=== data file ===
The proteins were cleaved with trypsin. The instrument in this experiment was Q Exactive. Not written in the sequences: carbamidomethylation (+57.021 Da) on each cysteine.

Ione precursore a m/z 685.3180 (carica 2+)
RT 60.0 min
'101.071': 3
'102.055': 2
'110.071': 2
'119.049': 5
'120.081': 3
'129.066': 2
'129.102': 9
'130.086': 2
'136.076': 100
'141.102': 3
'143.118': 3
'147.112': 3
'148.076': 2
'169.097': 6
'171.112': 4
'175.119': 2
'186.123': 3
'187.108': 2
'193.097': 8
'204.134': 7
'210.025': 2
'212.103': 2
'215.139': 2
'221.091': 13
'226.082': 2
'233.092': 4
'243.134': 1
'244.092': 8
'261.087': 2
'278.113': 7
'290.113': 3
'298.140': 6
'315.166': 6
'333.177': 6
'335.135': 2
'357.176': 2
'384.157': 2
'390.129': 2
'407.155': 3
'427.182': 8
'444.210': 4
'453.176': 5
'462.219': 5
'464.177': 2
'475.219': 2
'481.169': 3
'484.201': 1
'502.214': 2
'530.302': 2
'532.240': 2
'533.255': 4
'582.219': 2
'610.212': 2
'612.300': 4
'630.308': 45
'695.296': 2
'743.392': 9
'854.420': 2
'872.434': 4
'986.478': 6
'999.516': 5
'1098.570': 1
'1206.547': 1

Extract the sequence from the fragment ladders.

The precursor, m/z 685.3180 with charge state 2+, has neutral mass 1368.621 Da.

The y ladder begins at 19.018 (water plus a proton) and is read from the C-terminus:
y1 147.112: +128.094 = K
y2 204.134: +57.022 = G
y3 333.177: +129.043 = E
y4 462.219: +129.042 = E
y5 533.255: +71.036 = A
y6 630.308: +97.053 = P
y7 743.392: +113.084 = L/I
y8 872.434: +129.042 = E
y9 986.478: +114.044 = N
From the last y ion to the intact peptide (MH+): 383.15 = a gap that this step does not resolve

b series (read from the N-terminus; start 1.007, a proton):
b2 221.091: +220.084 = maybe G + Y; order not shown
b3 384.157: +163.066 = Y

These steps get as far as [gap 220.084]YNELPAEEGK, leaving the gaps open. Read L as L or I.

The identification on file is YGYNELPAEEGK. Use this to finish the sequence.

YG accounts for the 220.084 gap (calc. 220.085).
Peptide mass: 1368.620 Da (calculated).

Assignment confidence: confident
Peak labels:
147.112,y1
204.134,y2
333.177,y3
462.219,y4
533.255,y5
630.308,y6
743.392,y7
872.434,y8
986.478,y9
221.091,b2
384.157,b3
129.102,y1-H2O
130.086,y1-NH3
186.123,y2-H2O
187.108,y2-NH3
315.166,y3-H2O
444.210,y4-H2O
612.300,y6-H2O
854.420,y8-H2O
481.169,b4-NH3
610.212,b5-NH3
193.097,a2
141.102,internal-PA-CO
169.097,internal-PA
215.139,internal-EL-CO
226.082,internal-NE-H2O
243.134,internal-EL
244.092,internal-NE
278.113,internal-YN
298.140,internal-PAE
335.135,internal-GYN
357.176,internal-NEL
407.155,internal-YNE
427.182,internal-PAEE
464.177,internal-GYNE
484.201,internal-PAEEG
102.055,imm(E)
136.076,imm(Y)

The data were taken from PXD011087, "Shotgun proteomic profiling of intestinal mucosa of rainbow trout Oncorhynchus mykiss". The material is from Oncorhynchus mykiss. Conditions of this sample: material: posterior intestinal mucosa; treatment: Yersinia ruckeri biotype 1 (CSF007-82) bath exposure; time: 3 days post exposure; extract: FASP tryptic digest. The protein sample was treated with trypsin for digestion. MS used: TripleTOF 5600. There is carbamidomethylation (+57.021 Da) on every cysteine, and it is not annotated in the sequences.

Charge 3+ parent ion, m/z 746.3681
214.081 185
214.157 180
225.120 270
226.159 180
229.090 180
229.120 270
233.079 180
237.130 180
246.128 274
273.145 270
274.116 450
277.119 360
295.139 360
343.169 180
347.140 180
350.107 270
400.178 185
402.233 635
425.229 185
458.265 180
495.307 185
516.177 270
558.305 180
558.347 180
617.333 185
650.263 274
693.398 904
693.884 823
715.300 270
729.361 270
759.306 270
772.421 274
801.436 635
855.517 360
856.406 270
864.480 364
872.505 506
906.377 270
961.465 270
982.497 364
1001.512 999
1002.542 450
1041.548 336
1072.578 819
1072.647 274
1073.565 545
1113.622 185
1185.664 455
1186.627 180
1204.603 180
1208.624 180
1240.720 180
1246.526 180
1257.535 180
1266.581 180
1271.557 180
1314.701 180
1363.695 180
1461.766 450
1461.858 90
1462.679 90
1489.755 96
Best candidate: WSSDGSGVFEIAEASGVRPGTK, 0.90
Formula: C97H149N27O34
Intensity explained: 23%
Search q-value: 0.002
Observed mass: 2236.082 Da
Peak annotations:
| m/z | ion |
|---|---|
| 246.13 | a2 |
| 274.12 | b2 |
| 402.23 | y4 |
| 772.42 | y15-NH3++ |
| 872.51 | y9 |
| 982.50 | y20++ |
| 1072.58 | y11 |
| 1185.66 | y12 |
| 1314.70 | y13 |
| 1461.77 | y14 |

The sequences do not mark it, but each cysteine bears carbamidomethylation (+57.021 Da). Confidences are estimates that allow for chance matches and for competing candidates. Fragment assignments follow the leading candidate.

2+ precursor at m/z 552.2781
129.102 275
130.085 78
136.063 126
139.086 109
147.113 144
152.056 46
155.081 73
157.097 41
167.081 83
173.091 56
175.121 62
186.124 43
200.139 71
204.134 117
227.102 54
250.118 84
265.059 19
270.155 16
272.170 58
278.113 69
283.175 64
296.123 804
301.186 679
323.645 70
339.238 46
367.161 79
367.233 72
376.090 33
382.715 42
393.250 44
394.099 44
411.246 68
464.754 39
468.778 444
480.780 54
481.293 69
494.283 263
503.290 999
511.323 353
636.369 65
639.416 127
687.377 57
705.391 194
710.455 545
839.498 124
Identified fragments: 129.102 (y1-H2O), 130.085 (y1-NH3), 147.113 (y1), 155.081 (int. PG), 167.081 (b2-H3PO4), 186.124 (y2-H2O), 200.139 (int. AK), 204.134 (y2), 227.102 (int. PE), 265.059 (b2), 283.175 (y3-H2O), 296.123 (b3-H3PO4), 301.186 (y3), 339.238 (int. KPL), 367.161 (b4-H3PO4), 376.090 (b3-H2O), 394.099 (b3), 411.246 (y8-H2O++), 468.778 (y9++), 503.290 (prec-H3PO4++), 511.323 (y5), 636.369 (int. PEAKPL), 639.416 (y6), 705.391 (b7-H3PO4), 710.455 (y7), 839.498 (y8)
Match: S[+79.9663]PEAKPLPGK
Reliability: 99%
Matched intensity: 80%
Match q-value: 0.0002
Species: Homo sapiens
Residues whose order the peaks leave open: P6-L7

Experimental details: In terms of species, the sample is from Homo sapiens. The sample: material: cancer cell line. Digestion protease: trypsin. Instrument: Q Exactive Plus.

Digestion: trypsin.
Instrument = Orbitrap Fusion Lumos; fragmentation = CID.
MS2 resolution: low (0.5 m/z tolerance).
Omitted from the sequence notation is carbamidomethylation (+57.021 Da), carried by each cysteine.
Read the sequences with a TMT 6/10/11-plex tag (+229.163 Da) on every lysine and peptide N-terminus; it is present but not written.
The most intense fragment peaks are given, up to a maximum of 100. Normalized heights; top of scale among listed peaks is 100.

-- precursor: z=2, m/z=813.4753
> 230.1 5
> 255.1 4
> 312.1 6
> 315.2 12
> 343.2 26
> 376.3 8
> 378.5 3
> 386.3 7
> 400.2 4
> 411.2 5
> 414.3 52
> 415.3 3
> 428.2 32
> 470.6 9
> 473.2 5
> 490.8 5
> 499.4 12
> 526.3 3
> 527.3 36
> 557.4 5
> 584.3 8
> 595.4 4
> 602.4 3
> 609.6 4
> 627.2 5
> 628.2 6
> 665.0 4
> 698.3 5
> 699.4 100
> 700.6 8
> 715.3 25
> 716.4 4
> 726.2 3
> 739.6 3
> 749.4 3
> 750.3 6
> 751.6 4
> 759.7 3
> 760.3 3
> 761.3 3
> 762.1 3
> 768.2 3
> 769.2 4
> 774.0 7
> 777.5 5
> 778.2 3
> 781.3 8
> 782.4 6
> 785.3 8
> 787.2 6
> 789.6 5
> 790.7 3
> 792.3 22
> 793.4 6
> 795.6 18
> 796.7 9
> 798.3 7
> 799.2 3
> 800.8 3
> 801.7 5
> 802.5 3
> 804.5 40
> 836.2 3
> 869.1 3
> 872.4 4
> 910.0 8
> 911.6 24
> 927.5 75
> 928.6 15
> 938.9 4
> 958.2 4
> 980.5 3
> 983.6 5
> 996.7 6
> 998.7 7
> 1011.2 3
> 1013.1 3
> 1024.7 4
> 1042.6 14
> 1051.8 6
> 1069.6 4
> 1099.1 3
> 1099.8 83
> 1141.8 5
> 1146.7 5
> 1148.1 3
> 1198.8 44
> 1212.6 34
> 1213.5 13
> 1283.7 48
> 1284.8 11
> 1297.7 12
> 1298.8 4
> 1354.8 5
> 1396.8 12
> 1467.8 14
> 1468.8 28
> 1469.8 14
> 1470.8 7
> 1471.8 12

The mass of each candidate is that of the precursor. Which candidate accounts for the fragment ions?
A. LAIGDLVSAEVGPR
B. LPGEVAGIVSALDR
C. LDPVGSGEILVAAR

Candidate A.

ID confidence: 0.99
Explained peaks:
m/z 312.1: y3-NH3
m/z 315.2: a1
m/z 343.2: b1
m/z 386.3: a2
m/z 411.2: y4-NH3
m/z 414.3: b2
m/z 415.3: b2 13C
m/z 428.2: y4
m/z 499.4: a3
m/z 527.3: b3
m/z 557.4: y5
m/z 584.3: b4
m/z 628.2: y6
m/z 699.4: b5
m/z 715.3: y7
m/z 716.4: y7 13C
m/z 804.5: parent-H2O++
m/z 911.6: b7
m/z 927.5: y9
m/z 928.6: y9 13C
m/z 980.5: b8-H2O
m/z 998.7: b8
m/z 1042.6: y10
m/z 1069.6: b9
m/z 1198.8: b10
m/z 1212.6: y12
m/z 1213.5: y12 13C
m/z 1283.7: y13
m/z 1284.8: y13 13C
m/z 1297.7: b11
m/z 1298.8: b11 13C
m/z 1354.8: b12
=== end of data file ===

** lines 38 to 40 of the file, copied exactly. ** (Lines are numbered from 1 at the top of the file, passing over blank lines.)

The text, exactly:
'335.135': 2
'357.176': 2
'384.157': 2